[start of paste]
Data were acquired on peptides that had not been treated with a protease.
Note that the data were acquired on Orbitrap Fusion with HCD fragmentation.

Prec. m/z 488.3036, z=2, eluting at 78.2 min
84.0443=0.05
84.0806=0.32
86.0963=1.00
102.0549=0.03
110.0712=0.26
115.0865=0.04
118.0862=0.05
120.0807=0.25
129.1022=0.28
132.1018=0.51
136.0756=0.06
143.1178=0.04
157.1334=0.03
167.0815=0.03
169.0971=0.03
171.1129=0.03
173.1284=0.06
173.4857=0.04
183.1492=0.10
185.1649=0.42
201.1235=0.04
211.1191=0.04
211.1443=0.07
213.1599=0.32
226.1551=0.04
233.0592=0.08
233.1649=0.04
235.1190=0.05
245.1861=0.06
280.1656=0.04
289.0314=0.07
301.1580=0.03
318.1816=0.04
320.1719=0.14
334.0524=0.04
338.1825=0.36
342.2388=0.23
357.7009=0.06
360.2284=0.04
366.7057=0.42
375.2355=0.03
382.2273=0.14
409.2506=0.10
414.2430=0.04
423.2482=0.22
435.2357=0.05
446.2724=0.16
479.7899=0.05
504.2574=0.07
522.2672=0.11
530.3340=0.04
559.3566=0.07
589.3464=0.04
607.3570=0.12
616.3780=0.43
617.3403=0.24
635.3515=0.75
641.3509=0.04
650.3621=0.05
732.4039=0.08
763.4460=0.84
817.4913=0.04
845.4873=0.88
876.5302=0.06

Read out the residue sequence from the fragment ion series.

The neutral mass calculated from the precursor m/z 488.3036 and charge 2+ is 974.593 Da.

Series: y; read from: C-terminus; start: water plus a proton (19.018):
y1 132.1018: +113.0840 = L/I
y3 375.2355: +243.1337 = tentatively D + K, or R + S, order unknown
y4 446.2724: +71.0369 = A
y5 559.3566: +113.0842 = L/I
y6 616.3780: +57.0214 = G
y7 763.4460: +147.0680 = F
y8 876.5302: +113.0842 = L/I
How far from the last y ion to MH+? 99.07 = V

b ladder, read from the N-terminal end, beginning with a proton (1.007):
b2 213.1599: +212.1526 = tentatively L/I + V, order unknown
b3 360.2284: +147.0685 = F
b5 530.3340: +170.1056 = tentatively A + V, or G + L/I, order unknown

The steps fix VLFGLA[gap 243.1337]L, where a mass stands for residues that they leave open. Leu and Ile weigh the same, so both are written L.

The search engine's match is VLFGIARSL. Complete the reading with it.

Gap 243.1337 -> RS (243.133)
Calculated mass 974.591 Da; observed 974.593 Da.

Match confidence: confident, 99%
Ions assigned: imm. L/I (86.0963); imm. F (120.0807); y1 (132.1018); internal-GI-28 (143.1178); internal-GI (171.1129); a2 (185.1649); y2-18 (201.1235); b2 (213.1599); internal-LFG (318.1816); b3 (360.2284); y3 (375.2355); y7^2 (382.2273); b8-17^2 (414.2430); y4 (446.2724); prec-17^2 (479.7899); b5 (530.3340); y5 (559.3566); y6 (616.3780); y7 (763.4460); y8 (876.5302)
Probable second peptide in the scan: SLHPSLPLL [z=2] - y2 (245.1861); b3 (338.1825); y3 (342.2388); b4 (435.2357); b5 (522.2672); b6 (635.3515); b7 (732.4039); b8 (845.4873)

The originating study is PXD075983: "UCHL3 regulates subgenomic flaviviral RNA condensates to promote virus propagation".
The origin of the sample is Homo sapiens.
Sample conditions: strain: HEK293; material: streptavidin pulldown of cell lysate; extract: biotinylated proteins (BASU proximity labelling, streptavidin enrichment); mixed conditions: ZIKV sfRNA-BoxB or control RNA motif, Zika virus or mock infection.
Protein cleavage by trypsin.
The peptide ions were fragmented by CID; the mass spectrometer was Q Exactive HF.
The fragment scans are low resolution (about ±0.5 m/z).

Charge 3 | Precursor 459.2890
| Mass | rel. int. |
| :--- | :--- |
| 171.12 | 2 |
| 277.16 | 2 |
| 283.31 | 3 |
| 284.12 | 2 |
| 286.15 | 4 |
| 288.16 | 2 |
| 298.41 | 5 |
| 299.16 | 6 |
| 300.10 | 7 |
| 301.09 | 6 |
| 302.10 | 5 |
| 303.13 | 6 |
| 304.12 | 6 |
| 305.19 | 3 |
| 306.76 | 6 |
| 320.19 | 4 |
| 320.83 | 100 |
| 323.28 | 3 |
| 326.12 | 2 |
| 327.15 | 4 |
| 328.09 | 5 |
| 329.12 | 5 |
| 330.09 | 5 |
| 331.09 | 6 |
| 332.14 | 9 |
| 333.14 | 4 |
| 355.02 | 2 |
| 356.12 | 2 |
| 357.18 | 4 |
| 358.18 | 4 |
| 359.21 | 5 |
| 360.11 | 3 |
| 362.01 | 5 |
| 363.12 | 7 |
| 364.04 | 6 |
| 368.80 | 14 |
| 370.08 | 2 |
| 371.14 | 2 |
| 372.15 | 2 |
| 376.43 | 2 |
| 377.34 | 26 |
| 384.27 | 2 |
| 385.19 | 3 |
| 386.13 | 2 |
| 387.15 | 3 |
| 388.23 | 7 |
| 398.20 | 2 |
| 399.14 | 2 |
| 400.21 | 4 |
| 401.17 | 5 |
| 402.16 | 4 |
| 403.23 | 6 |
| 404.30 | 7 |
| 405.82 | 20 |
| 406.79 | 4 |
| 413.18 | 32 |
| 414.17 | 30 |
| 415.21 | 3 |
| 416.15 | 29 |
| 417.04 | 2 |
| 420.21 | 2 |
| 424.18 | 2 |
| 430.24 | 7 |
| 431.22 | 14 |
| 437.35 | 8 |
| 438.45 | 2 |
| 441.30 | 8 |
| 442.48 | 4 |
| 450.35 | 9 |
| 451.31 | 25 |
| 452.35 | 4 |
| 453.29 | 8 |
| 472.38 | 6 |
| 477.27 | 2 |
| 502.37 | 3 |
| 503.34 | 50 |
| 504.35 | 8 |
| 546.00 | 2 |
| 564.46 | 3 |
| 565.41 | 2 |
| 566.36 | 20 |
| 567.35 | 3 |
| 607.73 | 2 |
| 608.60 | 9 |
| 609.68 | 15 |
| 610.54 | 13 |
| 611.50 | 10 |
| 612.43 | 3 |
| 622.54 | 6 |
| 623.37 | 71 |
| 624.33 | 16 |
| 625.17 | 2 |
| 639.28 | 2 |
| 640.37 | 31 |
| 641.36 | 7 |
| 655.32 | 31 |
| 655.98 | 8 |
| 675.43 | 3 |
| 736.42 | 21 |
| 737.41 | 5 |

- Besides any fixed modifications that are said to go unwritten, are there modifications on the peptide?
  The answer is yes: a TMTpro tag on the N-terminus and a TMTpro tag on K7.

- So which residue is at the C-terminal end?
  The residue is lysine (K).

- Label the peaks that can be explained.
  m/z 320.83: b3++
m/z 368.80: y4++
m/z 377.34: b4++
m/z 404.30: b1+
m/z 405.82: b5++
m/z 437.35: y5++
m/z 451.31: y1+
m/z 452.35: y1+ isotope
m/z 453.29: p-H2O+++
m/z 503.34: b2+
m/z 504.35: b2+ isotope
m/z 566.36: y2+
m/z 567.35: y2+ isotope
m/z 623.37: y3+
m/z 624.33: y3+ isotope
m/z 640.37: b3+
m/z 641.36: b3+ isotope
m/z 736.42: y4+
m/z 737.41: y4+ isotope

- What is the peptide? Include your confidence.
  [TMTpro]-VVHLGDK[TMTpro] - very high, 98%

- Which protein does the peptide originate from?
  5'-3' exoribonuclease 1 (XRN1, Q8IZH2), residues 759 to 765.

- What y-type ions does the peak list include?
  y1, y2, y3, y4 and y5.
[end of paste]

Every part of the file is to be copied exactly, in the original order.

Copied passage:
Data were acquired on peptides that had not been treated with a protease.
Note that the data were acquired on Orbitrap Fusion with HCD fragmentation.

Prec. m/z 488.3036, z=2, eluting at 78.2 min
84.0443=0.05
84.0806=0.32
86.0963=1.00
102.0549=0.03
110.0712=0.26
115.0865=0.04
118.0862=0.05
120.0807=0.25
129.1022=0.28
132.1018=0.51
136.0756=0.06
143.1178=0.04
157.1334=0.03
167.0815=0.03
169.0971=0.03
171.1129=0.03
173.1284=0.06
173.4857=0.04
183.1492=0.10
185.1649=0.42
201.1235=0.04
211.1191=0.04
211.1443=0.07
213.1599=0.32
226.1551=0.04
233.0592=0.08
233.1649=0.04
235.1190=0.05
245.1861=0.06
280.1656=0.04
289.0314=0.07
301.1580=0.03
318.1816=0.04
320.1719=0.14
334.0524=0.04
338.1825=0.36
342.2388=0.23
357.7009=0.06
360.2284=0.04
366.7057=0.42
375.2355=0.03
382.2273=0.14
409.2506=0.10
414.2430=0.04
423.2482=0.22
435.2357=0.05
446.2724=0.16
479.7899=0.05
504.2574=0.07
522.2672=0.11
530.3340=0.04
559.3566=0.07
589.3464=0.04
607.3570=0.12
616.3780=0.43
617.3403=0.24
635.3515=0.75
641.3509=0.04
650.3621=0.05
732.4039=0.08
763.4460=0.84
817.4913=0.04
845.4873=0.88
876.5302=0.06

Read out the residue sequence from the fragment ion series.

The neutral mass calculated from the precursor m/z 488.3036 and charge 2+ is 974.593 Da.

Series: y; read from: C-terminus; start: water plus a proton (19.018):
y1 132.1018: +113.0840 = L/I
y3 375.2355: +243.1337 = tentatively D + K, or R + S, order unknown
y4 446.2724: +71.0369 = A
y5 559.3566: +113.0842 = L/I
y6 616.3780: +57.0214 = G
y7 763.4460: +147.0680 = F
y8 876.5302: +113.0842 = L/I
How far from the last y ion to MH+? 99.07 = V

b ladder, read from the N-terminal end, beginning with a proton (1.007):
b2 213.1599: +212.1526 = tentatively L/I + V, order unknown
b3 360.2284: +147.0685 = F
b5 530.3340: +170.1056 = tentatively A + V, or G + L/I, order unknown

The steps fix VLFGLA[gap 243.1337]L, where a mass stands for residues that they leave open. Leu and Ile weigh the same, so both are written L.

The search engine's match is VLFGIARSL. Complete the reading with it.

Gap 243.1337 -> RS (243.133)
Calculated mass 974.591 Da; observed 974.593 Da.

Match confidence: confident, 99%
Ions assigned: imm. L/I (86.0963); imm. F (120.0807); y1 (132.1018); internal-GI-28 (143.1178); internal-GI (171.1129); a2 (185.1649); y2-18 (201.1235); b2 (213.1599); internal-LFG (318.1816); b3 (360.2284); y3 (375.2355); y7^2 (382.2273); b8-17^2 (414.2430); y4 (446.2724); prec-17^2 (479.7899); b5 (530.3340); y5 (559.3566); y6 (616.3780); y7 (763.4460); y8 (876.5302)
Probable second peptide in the scan: SLHPSLPLL [z=2] - y2 (245.1861); b3 (338.1825); y3 (342.2388); b4 (435.2357); b5 (522.2672); b6 (635.3515); b7 (732.4039); b8 (845.4873)

The originating study is PXD075983: "UCHL3 regulates subgenomic flaviviral RNA condensates to promote virus propagation".
The origin of the sample is Homo sapiens.
Sample conditions: strain: HEK293; material: streptavidin pulldown of cell lysate; extract: biotinylated proteins (BASU proximity labelling, streptavidin enrichment); mixed conditions: ZIKV sfRNA-BoxB or control RNA motif, Zika virus or mock infection.
Protein cleavage by trypsin.
The peptide ions were fragmented by CID; the mass spectrometer was Q Exactive HF.
The fragment scans are low resolution (about ±0.5 m/z).

Charge 3 | Precursor 459.2890
| Mass | rel. int. |
| :--- | :--- |
| 171.12 | 2 |
| 277.16 | 2 |
| 283.31 | 3 |
| 284.12 | 2 |
| 286.15 | 4 |
| 288.16 | 2 |
| 298.41 | 5 |
| 299.16 | 6 |
| 300.10 | 7 |
| 301.09 | 6 |
| 302.10 | 5 |
| 303.13 | 6 |
| 304.12 | 6 |
| 305.19 | 3 |
| 306.76 | 6 |
| 320.19 | 4 |
| 320.83 | 100 |
| 323.28 | 3 |
| 326.12 | 2 |
| 327.15 | 4 |
| 328.09 | 5 |
| 329.12 | 5 |
| 330.09 | 5 |
| 331.09 | 6 |
| 332.14 | 9 |
| 333.14 | 4 |
| 355.02 | 2 |
| 356.12 | 2 |
| 357.18 | 4 |
| 358.18 | 4 |
| 359.21 | 5 |
| 360.11 | 3 |
| 362.01 | 5 |
| 363.12 | 7 |
| 364.04 | 6 |
| 368.80 | 14 |
| 370.08 | 2 |
| 371.14 | 2 |
| 372.15 | 2 |
| 376.43 | 2 |
| 377.34 | 26 |
| 384.27 | 2 |
| 385.19 | 3 |
| 386.13 | 2 |
| 387.15 | 3 |
| 388.23 | 7 |
| 398.20 | 2 |
| 399.14 | 2 |
| 400.21 | 4 |
| 401.17 | 5 |
| 402.16 | 4 |
| 403.23 | 6 |
| 404.30 | 7 |
| 405.82 | 20 |
| 406.79 | 4 |
| 413.18 | 32 |
| 414.17 | 30 |
| 415.21 | 3 |
| 416.15 | 29 |
| 417.04 | 2 |
| 420.21 | 2 |
| 424.18 | 2 |
| 430.24 | 7 |
| 431.22 | 14 |
| 437.35 | 8 |
| 438.45 | 2 |
| 441.30 | 8 |
| 442.48 | 4 |
| 450.35 | 9 |
| 451.31 | 25 |
| 452.35 | 4 |
| 453.29 | 8 |
| 472.38 | 6 |
| 477.27 | 2 |
| 502.37 | 3 |
| 503.34 | 50 |
| 504.35 | 8 |
| 546.00 | 2 |
| 564.46 | 3 |
| 565.41 | 2 |
| 566.36 | 20 |
| 567.35 | 3 |
| 607.73 | 2 |
| 608.60 | 9 |
| 609.68 | 15 |
| 610.54 | 13 |
| 611.50 | 10 |
| 612.43 | 3 |
| 622.54 | 6 |
| 623.37 | 71 |
| 624.33 | 16 |
| 625.17 | 2 |
| 639.28 | 2 |
| 640.37 | 31 |
| 641.36 | 7 |
| 655.32 | 31 |
| 655.98 | 8 |
| 675.43 | 3 |
| 736.42 | 21 |
| 737.41 | 5 |

- Besides any fixed modifications that are said to go unwritten, are there modifications on the peptide?
  The answer is yes: a TMTpro tag on the N-terminus and a TMTpro tag on K7.

- So which residue is at the C-terminal end?
  The residue is lysine (K).

- Label the peaks that can be explained.
  m/z 320.83: b3++
m/z 368.80: y4++
m/z 377.34: b4++
m/z 404.30: b1+
m/z 405.82: b5++
m/z 437.35: y5++
m/z 451.31: y1+
m/z 452.35: y1+ isotope
m/z 453.29: p-H2O+++
m/z 503.34: b2+
m/z 504.35: b2+ isotope
m/z 566.36: y2+
m/z 567.35: y2+ isotope
m/z 623.37: y3+
m/z 624.33: y3+ isotope
m/z 640.37: b3+
m/z 641.36: b3+ isotope
m/z 736.42: y4+
m/z 737.41: y4+ isotope

- What is the peptide? Include your confidence.
  [TMTpro]-VVHLGDK[TMTpro] - very high, 98%

- Which protein does the peptide originate from?
  5'-3' exoribonuclease 1 (XRN1, Q8IZH2), residues 759 to 765.

- What y-type ions does the peak list include?
  y1, y2, y3, y4 and y5.